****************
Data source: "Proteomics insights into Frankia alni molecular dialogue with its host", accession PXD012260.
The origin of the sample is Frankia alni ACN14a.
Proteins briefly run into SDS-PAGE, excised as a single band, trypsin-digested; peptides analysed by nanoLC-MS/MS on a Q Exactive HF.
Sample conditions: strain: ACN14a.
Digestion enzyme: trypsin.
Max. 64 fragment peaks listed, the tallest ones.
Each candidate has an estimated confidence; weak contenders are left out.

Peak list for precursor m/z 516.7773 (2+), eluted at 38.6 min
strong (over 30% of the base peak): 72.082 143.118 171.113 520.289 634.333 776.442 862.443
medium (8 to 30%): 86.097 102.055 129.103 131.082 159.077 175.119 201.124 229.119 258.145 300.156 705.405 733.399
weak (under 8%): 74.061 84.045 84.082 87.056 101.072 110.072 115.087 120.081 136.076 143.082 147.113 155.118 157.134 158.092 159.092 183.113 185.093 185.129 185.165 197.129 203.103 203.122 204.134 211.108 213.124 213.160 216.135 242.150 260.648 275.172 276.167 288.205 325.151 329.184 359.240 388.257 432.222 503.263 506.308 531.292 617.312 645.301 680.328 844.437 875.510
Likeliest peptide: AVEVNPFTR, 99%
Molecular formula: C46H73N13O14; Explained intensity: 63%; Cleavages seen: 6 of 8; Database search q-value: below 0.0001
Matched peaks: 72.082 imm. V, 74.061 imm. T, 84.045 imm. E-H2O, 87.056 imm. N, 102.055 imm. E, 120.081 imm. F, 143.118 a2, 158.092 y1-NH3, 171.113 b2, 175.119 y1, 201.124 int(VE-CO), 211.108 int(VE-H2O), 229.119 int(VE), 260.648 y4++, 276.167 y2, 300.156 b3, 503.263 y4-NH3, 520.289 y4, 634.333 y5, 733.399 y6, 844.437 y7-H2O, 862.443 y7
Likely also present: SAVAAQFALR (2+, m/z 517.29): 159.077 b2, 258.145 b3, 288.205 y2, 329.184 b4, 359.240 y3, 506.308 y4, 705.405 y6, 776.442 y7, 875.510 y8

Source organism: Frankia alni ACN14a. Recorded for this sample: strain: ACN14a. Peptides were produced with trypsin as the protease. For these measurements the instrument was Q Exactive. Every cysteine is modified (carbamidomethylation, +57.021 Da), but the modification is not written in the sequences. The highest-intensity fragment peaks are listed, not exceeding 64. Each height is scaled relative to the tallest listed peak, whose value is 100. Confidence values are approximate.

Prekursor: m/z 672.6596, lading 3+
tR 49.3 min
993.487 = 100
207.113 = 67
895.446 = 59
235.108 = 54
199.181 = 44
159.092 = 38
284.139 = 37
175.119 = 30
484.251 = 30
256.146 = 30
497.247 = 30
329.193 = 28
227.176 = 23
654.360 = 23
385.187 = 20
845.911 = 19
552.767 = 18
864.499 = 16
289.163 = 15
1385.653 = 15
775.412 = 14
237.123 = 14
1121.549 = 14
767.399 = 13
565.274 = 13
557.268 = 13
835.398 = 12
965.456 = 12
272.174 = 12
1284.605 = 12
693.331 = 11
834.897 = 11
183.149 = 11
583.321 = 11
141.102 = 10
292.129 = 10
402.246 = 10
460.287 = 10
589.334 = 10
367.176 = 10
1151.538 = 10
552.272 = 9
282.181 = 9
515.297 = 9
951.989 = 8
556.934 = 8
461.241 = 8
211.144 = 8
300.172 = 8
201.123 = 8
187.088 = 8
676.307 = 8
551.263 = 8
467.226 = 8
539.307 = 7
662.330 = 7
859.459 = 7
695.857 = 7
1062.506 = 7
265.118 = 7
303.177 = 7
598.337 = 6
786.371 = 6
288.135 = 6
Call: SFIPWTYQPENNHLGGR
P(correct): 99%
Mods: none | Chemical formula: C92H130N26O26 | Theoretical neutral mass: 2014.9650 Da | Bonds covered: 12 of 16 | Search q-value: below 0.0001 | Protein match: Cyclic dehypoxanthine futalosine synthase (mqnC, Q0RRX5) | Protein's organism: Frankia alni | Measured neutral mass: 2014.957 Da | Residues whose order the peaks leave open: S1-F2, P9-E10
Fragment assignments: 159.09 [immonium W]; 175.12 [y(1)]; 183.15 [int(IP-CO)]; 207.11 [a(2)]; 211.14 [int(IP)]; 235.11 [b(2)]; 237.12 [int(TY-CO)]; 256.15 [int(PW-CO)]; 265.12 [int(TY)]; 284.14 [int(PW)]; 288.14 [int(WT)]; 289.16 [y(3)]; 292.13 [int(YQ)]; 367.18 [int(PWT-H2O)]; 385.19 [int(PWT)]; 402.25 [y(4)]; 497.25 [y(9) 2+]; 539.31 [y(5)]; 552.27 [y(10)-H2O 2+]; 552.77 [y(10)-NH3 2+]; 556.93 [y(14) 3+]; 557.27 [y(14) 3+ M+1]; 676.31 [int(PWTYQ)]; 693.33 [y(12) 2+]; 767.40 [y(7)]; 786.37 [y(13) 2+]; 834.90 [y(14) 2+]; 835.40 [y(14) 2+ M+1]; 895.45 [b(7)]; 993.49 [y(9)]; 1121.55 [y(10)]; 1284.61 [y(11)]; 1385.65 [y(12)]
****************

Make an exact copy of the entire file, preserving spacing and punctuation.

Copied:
Data source: "Proteomics insights into Frankia alni molecular dialogue with its host", accession PXD012260.
The origin of the sample is Frankia alni ACN14a.
Proteins briefly run into SDS-PAGE, excised as a single band, trypsin-digested; peptides analysed by nanoLC-MS/MS on a Q Exactive HF.
Sample conditions: strain: ACN14a.
Digestion enzyme: trypsin.
Max. 64 fragment peaks listed, the tallest ones.
Each candidate has an estimated confidence; weak contenders are left out.

Peak list for precursor m/z 516.7773 (2+), eluted at 38.6 min
strong (over 30% of the base peak): 72.082 143.118 171.113 520.289 634.333 776.442 862.443
medium (8 to 30%): 86.097 102.055 129.103 131.082 159.077 175.119 201.124 229.119 258.145 300.156 705.405 733.399
weak (under 8%): 74.061 84.045 84.082 87.056 101.072 110.072 115.087 120.081 136.076 143.082 147.113 155.118 157.134 158.092 159.092 183.113 185.093 185.129 185.165 197.129 203.103 203.122 204.134 211.108 213.124 213.160 216.135 242.150 260.648 275.172 276.167 288.205 325.151 329.184 359.240 388.257 432.222 503.263 506.308 531.292 617.312 645.301 680.328 844.437 875.510
Likeliest peptide: AVEVNPFTR, 99%
Molecular formula: C46H73N13O14; Explained intensity: 63%; Cleavages seen: 6 of 8; Database search q-value: below 0.0001
Matched peaks: 72.082 imm. V, 74.061 imm. T, 84.045 imm. E-H2O, 87.056 imm. N, 102.055 imm. E, 120.081 imm. F, 143.118 a2, 158.092 y1-NH3, 171.113 b2, 175.119 y1, 201.124 int(VE-CO), 211.108 int(VE-H2O), 229.119 int(VE), 260.648 y4++, 276.167 y2, 300.156 b3, 503.263 y4-NH3, 520.289 y4, 634.333 y5, 733.399 y6, 844.437 y7-H2O, 862.443 y7
Likely also present: SAVAAQFALR (2+, m/z 517.29): 159.077 b2, 258.145 b3, 288.205 y2, 329.184 b4, 359.240 y3, 506.308 y4, 705.405 y6, 776.442 y7, 875.510 y8

Source organism: Frankia alni ACN14a. Recorded for this sample: strain: ACN14a. Peptides were produced with trypsin as the protease. For these measurements the instrument was Q Exactive. Every cysteine is modified (carbamidomethylation, +57.021 Da), but the modification is not written in the sequences. The highest-intensity fragment peaks are listed, not exceeding 64. Each height is scaled relative to the tallest listed peak, whose value is 100. Confidence values are approximate.

Prekursor: m/z 672.6596, lading 3+
tR 49.3 min
993.487 = 100
207.113 = 67
895.446 = 59
235.108 = 54
199.181 = 44
159.092 = 38
284.139 = 37
175.119 = 30
484.251 = 30
256.146 = 30
497.247 = 30
329.193 = 28
227.176 = 23
654.360 = 23
385.187 = 20
845.911 = 19
552.767 = 18
864.499 = 16
289.163 = 15
1385.653 = 15
775.412 = 14
237.123 = 14
1121.549 = 14
767.399 = 13
565.274 = 13
557.268 = 13
835.398 = 12
965.456 = 12
272.174 = 12
1284.605 = 12
693.331 = 11
834.897 = 11
183.149 = 11
583.321 = 11
141.102 = 10
292.129 = 10
402.246 = 10
460.287 = 10
589.334 = 10
367.176 = 10
1151.538 = 10
552.272 = 9
282.181 = 9
515.297 = 9
951.989 = 8
556.934 = 8
461.241 = 8
211.144 = 8
300.172 = 8
201.123 = 8
187.088 = 8
676.307 = 8
551.263 = 8
467.226 = 8
539.307 = 7
662.330 = 7
859.459 = 7
695.857 = 7
1062.506 = 7
265.118 = 7
303.177 = 7
598.337 = 6
786.371 = 6
288.135 = 6
Call: SFIPWTYQPENNHLGGR
P(correct): 99%
Mods: none | Chemical formula: C92H130N26O26 | Theoretical neutral mass: 2014.9650 Da | Bonds covered: 12 of 16 | Search q-value: below 0.0001 | Protein match: Cyclic dehypoxanthine futalosine synthase (mqnC, Q0RRX5) | Protein's organism: Frankia alni | Measured neutral mass: 2014.957 Da | Residues whose order the peaks leave open: S1-F2, P9-E10
Fragment assignments: 159.09 [immonium W]; 175.12 [y(1)]; 183.15 [int(IP-CO)]; 207.11 [a(2)]; 211.14 [int(IP)]; 235.11 [b(2)]; 237.12 [int(TY-CO)]; 256.15 [int(PW-CO)]; 265.12 [int(TY)]; 284.14 [int(PW)]; 288.14 [int(WT)]; 289.16 [y(3)]; 292.13 [int(YQ)]; 367.18 [int(PWT-H2O)]; 385.19 [int(PWT)]; 402.25 [y(4)]; 497.25 [y(9) 2+]; 539.31 [y(5)]; 552.27 [y(10)-H2O 2+]; 552.77 [y(10)-NH3 2+]; 556.93 [y(14) 3+]; 557.27 [y(14) 3+ M+1]; 676.31 [int(PWTYQ)]; 693.33 [y(12) 2+]; 767.40 [y(7)]; 786.37 [y(13) 2+]; 834.90 [y(14) 2+]; 835.40 [y(14) 2+ M+1]; 895.45 [b(7)]; 993.49 [y(9)]; 1121.55 [y(10)]; 1284.61 [y(11)]; 1385.65 [y(12)]